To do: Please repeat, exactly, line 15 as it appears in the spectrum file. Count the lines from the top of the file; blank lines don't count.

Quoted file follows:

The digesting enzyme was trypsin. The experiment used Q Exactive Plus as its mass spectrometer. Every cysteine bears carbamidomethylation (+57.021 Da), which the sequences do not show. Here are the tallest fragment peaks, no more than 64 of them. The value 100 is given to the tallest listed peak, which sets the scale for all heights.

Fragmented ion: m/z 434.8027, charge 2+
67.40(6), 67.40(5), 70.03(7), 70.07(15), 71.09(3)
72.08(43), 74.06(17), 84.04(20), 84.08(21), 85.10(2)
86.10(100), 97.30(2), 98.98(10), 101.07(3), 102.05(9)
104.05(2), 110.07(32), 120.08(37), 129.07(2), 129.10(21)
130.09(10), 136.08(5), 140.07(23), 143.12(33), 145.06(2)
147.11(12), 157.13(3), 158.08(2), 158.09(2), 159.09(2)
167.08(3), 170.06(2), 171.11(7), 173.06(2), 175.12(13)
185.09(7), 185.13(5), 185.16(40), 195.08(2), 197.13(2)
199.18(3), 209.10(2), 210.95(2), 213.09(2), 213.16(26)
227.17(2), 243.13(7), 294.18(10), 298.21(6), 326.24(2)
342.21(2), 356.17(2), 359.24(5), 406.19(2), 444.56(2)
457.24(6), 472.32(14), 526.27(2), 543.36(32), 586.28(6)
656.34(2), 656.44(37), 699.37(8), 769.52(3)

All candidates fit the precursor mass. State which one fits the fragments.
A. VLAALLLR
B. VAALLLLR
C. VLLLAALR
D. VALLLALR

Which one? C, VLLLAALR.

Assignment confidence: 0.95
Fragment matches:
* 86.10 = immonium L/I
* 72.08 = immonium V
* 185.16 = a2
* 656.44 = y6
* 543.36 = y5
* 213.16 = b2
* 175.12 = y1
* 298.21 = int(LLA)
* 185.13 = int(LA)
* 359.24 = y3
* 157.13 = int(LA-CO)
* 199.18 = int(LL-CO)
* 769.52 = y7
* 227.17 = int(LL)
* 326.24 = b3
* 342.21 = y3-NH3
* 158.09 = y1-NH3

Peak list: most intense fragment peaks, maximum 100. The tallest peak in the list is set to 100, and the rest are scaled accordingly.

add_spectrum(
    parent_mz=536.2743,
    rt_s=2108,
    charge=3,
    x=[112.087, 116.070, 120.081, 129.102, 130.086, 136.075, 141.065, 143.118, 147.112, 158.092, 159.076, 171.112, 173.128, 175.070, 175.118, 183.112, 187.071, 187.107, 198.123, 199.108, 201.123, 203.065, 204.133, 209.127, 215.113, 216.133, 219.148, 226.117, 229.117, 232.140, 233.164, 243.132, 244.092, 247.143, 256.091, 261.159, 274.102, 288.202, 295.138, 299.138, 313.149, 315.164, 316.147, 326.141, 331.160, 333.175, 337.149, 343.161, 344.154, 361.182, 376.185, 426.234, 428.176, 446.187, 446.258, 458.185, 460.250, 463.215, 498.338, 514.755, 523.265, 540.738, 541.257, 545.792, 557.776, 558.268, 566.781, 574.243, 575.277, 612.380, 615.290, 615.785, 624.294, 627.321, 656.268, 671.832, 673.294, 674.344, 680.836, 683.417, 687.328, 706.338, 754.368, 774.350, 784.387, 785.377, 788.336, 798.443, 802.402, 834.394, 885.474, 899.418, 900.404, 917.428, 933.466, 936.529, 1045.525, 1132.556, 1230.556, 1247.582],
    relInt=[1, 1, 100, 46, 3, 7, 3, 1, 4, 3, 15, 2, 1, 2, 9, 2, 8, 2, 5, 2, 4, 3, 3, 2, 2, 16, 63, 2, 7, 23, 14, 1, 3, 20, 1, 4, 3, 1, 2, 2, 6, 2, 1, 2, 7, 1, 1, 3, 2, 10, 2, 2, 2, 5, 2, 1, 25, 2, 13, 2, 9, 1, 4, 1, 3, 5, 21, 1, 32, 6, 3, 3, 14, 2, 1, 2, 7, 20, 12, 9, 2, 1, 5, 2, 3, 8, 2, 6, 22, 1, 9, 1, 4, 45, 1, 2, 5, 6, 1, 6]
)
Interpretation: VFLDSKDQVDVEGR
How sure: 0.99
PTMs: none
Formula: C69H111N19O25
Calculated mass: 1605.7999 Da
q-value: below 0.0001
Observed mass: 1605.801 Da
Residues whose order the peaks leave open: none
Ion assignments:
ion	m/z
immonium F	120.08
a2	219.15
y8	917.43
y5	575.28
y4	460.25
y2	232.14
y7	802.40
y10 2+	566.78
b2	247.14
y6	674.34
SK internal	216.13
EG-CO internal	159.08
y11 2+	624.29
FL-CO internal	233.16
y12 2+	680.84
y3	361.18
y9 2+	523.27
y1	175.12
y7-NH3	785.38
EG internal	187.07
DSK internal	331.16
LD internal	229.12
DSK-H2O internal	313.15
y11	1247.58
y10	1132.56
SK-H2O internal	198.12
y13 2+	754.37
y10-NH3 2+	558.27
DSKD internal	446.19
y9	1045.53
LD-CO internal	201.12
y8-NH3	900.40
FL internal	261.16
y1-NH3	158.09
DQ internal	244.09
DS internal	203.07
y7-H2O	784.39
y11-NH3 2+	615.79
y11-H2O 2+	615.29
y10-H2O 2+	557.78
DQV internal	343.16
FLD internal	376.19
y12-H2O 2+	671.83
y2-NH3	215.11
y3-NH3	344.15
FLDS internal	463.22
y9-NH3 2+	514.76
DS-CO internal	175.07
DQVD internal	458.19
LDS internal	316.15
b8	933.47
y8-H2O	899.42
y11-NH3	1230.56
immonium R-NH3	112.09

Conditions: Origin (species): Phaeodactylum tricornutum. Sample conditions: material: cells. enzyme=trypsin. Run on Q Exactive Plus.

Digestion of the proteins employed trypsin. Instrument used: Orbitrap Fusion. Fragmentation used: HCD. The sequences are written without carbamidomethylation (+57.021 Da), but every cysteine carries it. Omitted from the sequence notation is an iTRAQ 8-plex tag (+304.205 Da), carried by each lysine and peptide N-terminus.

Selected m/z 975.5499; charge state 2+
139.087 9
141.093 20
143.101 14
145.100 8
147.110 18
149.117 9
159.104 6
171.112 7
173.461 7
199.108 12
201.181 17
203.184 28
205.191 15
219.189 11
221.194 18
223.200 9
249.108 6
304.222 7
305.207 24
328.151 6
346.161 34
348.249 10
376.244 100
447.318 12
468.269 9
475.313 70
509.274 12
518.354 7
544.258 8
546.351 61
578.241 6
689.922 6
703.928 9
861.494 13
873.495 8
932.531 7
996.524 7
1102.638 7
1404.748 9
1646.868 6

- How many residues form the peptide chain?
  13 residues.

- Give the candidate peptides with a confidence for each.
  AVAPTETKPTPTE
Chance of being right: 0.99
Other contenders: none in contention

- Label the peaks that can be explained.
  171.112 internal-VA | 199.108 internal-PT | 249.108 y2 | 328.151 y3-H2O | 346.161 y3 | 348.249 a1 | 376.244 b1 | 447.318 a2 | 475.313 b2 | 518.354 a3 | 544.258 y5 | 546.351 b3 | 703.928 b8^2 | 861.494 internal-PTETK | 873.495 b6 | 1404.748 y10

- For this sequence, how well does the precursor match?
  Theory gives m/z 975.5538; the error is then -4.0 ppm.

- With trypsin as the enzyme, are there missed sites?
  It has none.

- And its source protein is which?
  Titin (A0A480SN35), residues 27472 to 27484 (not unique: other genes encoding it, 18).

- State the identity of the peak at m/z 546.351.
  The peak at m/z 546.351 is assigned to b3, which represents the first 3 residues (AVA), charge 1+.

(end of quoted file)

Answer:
656.34(2), 656.44(37), 699.37(8), 769.52(3)